MINNEAPOLIS — It's been more than a decade since Joe Berger earned his engineering degree, but only six months since Joel Stave was cap-and-gown ready.
Both donned hard hats last Friday when they visited U.S. Bank Stadium with Teddy Bridgewater, Everson Griffen, Cordarrelle Patterson and Adam Thielen.
Berger, who holds a mechanical engineering degree, is preparing for his 12th NFL season. Stave, who holds a civil engineering degree, is an undrafted rookie wrapping up his third week with the team he cheered for as a youngster. Both were impressed by the future home of the Vikings.
In addition to appreciating the overall **wow factor*** *of the 1.75 million square foot venue, they have a unique perspective on the complexity of the building and the details that make the bigger picture complete.
Berger had caught an earlier glimpse during a visit last November.
"It's pretty impressive how much work can get done in six months," Berger said. "It looks great.
"I think it's fun to walk around and look at the structure, see how it's designed, how it's made," Berger continued. "I think what impressed me the most the last time I came was everybody working together, the crews all doing stuff and the management of it was pretty impressive."
It was the first glimpse for Stave, a Wisconsin native who passed through the Twin Cities quite often during his youth while on trips to see family in North Dakota.
Several Vikings players recently took a tour of U.S. Bank Stadium, which is nearing completion.
He liked the amount of unobstructed views from the concourse into the bowl and the open, outdoorsy feel of the enclosed venue. That perception is achieved by use of clear ETFE on 60 percent of the roof and a west wall of glass that includes five of the largest pivoting doors in the world.
"I think it's unbelievable. I love when you can walk around the edges and always see in the bowl," Stave said. "I think that's something that's really cool about this stadium because you always feel like you're in the game even when you're in the concourse."
While the bowl of the stadium is encircled by two concourses, the experience is differentiated by a unique geometry of complex angles that would be too challenging for novice craftsmen.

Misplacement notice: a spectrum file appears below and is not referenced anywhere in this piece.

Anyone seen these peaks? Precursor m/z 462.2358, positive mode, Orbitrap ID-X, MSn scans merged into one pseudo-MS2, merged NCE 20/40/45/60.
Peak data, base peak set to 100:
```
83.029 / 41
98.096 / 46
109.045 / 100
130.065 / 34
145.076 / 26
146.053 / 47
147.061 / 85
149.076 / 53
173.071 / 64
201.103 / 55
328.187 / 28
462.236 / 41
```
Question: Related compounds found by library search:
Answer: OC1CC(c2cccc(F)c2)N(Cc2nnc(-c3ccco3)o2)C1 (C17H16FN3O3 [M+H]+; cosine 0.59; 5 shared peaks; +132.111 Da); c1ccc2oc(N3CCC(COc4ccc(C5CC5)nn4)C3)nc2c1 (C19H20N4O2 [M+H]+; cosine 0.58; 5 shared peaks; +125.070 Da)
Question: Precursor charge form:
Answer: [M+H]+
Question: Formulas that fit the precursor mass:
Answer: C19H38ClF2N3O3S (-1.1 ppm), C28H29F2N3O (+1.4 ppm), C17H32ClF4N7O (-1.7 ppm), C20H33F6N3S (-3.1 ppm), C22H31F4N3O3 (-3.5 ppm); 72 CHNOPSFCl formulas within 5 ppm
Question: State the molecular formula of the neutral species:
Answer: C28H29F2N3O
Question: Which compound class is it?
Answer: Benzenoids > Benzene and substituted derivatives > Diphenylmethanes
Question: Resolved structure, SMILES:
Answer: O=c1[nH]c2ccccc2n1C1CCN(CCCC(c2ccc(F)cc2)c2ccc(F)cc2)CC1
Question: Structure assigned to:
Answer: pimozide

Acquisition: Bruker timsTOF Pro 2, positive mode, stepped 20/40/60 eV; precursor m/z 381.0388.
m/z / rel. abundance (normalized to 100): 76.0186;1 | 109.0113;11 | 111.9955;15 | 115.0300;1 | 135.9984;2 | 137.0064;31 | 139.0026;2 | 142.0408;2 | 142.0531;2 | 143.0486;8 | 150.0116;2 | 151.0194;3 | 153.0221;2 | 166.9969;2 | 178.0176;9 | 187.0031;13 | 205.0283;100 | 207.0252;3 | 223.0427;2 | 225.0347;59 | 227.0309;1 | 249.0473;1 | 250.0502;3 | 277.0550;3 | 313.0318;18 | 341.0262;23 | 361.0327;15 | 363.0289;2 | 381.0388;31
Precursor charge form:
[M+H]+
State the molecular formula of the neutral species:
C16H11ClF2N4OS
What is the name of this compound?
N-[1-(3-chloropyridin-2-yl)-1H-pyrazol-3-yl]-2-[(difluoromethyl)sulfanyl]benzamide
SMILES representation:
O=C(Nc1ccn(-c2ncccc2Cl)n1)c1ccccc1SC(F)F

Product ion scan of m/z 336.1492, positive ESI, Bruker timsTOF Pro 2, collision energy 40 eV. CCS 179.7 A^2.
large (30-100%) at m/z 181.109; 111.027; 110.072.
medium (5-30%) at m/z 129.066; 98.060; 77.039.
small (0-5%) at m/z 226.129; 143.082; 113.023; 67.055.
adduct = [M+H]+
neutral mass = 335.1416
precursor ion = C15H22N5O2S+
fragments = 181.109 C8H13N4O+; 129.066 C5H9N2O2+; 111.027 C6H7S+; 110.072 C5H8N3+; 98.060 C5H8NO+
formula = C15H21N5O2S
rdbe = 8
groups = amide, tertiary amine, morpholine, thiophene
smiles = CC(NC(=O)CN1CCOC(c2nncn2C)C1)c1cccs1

"They tried to stay away from 90 degrees, and it makes everything difficult," Berger said. "Every cut is different, the assembly of it. There's a reason that houses are usually 90 degrees. It makes it easier, so it's cool that they took that as the design, and the extra work it took to do it that way paid off."
Stave added: "You can tell it took a lot of time to come up with a design like that. A design like that doesn't happen overnight."
The Vikings are less than 100 days from hosting San Diego (noon, Aug. 28, FOX) in the first football game at the venue.
Head Coach Mike Zimmer has talked about how noisy he'd like it to be, similar to the loudness of the building that served as the Vikings home from 1982-2013. He visited the stadium and told ESPN Thursday that it will be up to the Vikings to "earn the home-field advantage."
Stave remembered television coverage of games in the Metrodome that pointed out opposing "quarterbacks wearing ear plugs and how the Metrodome really gave the Vikings home-field advantage."
"I think this will just take it to another level, the fact that it is still enclosed," Stave said. "You'll get the sound echoing, and it will get loud in there. It will be a tough place for opponents to play, will give us a tremendous home-field advantage and it is a world-class facility."